- to pledge, as by signing an agreement, to give or pay (a sum of money) as a contribution, gift, or investment: He subscribed $6,000 for the new church.
- to give or pay in fulfillment of such a pledge.
- to append one's signature or mark to (a document), as in approval or attestation of its contents.
- to attest by or as by signing.
- to append, as one's signature, at the bottom of a document or the like; sign.
- to agree or assent to.
- to pledge, as by signing an agreement, to give or pay money as a contribution, gift, or investment.
- to give or pay money in fulfillment of such a pledge.
- to obtain or have a subscription to a publication, concert series, service, etc.: She subscribes to two food magazines.
- to give one's consent; sanction: I will not subscribe to popular fallacies.
- to sign one's name to a document.
- to give approval to the contents of a document by signing one's name.
Origin of subscribe
- (usually foll by to) to pay or promise to pay (a sum of money) as a contribution (to a fund or charity, for a magazine, etc), esp at regular intervals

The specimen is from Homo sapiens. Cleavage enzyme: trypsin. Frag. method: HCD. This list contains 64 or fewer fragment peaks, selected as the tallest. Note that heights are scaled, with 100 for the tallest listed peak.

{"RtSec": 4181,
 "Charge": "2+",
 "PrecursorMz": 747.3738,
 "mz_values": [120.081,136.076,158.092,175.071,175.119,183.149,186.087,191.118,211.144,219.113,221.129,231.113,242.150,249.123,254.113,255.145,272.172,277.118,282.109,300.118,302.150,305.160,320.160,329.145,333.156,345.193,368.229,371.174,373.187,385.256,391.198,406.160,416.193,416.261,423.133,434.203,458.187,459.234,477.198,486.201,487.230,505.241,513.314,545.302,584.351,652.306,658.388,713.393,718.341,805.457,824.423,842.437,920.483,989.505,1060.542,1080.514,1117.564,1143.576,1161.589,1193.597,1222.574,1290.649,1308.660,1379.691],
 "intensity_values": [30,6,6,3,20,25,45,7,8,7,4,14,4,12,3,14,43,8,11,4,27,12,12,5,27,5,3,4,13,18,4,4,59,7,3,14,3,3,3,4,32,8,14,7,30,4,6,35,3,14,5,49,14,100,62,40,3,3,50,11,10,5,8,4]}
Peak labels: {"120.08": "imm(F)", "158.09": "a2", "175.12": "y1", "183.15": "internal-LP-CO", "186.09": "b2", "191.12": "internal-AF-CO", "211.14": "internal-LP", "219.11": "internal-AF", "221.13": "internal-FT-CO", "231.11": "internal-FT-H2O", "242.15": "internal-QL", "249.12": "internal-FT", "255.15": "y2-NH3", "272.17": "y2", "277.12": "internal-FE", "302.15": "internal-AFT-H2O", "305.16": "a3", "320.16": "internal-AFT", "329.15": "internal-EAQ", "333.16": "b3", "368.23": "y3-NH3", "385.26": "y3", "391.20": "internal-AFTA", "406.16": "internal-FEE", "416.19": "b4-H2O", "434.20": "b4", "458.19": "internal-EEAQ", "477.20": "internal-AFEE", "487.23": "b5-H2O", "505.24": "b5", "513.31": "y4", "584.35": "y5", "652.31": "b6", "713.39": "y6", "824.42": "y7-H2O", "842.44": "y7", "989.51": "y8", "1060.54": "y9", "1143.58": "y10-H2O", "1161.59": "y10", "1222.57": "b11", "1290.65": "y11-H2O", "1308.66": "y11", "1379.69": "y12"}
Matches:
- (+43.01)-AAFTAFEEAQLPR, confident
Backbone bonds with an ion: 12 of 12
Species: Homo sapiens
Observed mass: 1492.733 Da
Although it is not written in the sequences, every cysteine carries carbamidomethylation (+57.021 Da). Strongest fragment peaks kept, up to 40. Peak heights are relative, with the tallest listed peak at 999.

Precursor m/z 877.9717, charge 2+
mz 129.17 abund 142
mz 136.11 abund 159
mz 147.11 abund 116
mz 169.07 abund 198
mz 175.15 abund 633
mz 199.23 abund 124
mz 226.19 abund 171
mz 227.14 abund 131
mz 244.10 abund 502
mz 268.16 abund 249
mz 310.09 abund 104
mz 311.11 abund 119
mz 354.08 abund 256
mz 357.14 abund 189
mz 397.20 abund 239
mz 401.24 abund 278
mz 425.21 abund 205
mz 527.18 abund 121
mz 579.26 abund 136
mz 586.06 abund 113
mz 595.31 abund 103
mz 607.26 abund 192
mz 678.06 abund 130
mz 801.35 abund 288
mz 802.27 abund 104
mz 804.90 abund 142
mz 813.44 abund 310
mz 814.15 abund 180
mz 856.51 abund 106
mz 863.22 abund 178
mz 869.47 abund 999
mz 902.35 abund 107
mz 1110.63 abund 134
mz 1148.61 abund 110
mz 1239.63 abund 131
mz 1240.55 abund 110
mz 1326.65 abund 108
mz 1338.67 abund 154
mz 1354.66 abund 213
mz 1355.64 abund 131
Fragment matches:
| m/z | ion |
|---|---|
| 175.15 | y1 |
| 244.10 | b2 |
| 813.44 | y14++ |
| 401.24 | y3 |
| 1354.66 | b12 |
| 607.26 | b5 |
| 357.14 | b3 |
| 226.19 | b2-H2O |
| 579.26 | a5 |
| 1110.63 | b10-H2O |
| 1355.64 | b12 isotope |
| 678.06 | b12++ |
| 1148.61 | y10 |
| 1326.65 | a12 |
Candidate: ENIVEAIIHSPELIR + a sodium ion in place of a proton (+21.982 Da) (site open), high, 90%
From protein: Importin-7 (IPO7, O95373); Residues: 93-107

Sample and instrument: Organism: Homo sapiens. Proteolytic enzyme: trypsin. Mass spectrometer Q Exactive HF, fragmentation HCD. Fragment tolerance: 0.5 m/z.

- to inscribe or sign (one's name, etc) at the end of a contract, will, or other document
- (intr foll by to) to give support or approvalto subscribe to the theory of transubstantiation
Word Origin and History for subscribable
early 15c., "to sign at the bottom of a document," from Latin subscribere "write underneath, sign one's name," from sub "underneath" (see sub-) + scribere "write" (see script (n.)). The meaning "give one's consent" first recorded 1540s; that of "contribute money to" 1630s; and that of "become a regular buyer of a publication" 1711, all originally literal. Related: Subscribed; subscribing.